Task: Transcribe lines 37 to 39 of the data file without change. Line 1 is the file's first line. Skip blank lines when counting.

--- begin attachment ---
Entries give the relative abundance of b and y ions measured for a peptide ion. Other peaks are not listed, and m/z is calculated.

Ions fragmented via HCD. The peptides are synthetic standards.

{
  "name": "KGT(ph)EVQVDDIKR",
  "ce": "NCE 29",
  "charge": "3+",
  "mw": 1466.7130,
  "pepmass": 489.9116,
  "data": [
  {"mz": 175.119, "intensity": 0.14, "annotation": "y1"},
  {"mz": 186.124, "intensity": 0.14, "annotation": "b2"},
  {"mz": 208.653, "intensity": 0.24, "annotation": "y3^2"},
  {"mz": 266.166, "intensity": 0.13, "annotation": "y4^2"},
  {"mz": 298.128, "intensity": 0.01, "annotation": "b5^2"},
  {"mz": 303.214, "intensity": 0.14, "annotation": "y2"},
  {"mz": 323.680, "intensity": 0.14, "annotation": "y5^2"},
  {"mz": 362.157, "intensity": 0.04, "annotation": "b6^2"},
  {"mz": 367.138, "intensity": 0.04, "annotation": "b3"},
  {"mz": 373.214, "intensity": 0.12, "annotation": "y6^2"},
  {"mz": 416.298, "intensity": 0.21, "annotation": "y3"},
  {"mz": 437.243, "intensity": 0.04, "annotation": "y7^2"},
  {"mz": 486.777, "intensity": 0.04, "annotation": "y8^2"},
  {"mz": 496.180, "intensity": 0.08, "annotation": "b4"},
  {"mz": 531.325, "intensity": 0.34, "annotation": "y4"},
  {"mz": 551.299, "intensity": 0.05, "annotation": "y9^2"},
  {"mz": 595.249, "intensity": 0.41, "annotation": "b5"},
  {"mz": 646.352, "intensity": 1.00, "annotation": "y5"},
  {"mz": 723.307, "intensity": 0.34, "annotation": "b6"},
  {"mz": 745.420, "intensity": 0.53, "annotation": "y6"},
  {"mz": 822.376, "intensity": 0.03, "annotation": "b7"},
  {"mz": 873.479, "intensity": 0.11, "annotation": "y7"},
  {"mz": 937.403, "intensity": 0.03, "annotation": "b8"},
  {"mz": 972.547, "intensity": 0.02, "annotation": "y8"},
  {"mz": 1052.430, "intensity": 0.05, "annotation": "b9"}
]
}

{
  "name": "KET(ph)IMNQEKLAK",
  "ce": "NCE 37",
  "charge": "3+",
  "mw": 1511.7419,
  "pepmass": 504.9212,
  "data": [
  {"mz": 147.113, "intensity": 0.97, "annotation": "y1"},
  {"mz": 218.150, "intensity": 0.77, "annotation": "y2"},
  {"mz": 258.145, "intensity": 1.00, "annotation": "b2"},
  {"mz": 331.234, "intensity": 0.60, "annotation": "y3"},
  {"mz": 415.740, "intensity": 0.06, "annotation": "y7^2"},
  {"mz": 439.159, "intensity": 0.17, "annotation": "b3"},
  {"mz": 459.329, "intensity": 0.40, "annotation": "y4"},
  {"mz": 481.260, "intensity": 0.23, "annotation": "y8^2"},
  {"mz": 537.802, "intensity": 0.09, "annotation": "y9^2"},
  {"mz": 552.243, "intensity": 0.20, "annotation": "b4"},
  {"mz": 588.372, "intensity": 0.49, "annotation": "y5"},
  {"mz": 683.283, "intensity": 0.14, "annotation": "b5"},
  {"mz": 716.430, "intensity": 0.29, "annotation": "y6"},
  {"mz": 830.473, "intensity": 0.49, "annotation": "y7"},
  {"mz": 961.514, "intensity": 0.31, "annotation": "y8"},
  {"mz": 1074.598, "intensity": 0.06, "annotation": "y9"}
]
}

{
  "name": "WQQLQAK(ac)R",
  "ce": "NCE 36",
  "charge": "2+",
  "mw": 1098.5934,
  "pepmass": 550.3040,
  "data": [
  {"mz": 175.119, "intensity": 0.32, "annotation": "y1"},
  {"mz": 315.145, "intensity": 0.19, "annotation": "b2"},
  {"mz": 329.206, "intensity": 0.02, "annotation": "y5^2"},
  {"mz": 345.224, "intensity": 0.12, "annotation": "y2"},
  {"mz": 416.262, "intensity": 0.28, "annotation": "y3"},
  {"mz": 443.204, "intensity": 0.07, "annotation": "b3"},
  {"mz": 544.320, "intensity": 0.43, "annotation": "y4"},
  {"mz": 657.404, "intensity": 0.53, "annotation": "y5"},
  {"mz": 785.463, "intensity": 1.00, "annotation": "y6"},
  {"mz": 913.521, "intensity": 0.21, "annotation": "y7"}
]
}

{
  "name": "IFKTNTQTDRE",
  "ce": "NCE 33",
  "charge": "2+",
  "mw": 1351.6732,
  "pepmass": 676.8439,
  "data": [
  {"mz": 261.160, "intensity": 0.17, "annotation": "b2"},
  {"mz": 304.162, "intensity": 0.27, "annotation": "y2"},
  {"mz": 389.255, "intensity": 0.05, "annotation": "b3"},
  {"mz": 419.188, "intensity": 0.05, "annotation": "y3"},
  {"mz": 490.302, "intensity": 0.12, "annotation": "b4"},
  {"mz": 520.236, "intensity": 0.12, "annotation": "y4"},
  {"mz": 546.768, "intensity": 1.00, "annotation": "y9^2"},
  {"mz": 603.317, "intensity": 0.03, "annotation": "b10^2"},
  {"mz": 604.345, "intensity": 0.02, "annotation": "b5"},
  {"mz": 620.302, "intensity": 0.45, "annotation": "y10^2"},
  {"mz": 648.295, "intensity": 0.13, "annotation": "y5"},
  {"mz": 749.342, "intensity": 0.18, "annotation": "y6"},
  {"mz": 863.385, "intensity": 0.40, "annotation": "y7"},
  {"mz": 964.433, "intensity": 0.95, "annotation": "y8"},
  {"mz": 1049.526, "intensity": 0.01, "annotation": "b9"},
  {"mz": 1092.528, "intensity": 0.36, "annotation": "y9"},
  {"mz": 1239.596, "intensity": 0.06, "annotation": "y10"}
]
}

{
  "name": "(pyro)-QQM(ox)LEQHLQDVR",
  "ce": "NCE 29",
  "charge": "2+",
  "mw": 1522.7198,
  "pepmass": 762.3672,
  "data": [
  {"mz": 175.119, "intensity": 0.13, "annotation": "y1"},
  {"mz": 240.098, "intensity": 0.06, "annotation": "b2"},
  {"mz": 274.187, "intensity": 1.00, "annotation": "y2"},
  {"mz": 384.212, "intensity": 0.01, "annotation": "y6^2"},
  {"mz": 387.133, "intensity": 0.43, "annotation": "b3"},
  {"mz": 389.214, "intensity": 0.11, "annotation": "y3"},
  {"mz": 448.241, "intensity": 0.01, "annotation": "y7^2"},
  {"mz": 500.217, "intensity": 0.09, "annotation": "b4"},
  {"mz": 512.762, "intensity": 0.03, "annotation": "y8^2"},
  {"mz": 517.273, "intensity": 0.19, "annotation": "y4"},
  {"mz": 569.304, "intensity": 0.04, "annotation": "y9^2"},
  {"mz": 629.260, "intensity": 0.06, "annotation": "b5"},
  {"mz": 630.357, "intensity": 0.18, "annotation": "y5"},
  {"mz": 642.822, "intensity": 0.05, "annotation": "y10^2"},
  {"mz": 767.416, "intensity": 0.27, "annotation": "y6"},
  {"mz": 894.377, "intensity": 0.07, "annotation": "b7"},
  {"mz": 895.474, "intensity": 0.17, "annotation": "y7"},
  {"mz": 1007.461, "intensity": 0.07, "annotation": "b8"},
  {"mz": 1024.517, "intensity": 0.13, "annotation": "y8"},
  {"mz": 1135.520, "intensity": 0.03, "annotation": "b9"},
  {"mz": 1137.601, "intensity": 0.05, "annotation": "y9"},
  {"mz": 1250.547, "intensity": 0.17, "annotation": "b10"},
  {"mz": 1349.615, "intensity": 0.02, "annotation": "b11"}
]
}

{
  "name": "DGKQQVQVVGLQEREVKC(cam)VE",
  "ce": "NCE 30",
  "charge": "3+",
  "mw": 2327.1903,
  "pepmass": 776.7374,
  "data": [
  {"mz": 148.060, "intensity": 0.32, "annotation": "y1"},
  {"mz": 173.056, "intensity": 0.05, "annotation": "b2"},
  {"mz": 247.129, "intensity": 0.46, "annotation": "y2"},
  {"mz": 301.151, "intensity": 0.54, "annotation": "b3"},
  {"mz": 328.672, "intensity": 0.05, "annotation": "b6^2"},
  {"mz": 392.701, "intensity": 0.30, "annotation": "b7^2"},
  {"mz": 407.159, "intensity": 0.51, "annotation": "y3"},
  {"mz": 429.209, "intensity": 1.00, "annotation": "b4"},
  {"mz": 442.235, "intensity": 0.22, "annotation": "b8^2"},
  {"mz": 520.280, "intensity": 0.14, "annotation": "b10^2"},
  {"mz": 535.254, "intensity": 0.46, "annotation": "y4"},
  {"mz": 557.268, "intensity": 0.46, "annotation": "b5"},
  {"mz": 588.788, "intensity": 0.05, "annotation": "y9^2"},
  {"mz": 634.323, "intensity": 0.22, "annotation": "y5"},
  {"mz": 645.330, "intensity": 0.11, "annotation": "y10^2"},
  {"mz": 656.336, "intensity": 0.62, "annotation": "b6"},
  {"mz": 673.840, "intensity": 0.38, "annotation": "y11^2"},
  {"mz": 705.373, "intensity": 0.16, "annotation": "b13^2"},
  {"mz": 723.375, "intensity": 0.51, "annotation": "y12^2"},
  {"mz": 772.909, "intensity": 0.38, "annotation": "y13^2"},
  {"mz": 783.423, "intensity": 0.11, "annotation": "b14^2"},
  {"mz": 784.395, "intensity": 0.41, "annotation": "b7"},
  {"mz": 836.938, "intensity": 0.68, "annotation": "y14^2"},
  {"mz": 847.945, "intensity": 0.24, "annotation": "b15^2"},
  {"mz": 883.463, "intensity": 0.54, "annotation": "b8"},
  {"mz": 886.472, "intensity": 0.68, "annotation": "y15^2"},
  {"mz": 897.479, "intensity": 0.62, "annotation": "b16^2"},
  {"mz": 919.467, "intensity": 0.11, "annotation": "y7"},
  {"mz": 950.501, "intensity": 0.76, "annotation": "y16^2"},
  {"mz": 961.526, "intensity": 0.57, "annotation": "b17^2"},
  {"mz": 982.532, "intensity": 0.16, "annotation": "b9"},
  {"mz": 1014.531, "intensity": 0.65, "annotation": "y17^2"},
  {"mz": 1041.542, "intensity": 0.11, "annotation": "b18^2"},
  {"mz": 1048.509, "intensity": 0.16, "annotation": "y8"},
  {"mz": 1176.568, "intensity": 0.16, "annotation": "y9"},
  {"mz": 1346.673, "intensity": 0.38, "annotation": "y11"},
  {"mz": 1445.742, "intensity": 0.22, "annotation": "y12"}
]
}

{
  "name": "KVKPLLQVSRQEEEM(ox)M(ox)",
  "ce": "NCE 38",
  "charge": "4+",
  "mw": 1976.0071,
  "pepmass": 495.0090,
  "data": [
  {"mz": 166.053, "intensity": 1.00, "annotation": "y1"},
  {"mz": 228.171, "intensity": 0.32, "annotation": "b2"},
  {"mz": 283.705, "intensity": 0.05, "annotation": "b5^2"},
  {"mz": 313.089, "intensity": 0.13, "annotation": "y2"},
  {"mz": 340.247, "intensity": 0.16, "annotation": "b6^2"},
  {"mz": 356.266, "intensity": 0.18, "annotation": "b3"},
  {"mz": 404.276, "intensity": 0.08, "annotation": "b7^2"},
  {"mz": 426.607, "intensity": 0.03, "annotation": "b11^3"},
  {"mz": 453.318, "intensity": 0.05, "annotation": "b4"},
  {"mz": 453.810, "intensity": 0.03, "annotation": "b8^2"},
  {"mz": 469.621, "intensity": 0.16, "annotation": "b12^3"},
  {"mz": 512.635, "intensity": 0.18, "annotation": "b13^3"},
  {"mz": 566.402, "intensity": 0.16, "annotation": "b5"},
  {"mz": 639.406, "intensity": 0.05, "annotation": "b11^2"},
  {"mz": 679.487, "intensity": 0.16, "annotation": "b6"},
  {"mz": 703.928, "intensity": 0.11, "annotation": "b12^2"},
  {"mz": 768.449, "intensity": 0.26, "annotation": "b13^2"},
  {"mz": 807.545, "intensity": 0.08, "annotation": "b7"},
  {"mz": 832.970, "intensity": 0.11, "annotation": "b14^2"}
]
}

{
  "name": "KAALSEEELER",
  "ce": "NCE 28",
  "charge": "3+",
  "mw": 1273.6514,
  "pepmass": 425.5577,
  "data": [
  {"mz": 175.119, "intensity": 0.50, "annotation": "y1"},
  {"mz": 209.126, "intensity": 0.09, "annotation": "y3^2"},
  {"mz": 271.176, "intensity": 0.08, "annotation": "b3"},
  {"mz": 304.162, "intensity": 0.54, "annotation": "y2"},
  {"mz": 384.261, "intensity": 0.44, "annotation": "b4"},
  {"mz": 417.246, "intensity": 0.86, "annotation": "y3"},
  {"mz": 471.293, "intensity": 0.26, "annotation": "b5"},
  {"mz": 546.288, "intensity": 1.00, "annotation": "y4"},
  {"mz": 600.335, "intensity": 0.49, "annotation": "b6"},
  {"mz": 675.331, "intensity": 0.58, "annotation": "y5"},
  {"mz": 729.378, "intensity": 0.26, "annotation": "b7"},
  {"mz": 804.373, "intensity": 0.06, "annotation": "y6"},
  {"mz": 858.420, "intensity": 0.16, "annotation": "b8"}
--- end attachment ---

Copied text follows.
{
  "name": "KET(ph)IMNQEKLAK",
  "ce": "NCE 37",